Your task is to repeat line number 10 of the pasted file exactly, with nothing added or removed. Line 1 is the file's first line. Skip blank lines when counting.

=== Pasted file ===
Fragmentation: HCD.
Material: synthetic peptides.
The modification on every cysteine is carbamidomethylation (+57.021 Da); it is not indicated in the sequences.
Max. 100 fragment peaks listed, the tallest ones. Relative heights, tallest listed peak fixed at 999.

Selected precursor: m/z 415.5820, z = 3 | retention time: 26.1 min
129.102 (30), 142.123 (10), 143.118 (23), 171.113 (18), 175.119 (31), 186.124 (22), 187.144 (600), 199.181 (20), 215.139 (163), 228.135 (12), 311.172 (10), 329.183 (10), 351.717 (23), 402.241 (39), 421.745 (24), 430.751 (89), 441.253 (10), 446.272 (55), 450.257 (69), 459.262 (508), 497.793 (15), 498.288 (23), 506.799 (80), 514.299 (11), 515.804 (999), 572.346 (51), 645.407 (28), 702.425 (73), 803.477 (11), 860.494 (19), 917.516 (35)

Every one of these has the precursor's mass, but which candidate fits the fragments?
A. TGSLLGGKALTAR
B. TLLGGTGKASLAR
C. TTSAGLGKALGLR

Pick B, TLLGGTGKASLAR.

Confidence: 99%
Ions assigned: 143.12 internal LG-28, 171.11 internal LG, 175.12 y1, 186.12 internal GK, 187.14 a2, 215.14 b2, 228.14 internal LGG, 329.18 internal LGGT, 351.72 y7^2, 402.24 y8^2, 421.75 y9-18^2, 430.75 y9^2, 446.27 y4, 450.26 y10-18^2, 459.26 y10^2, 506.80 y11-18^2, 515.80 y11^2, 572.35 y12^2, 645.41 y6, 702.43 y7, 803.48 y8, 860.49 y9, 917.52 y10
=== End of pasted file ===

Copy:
C. TTSAGLGKALGLR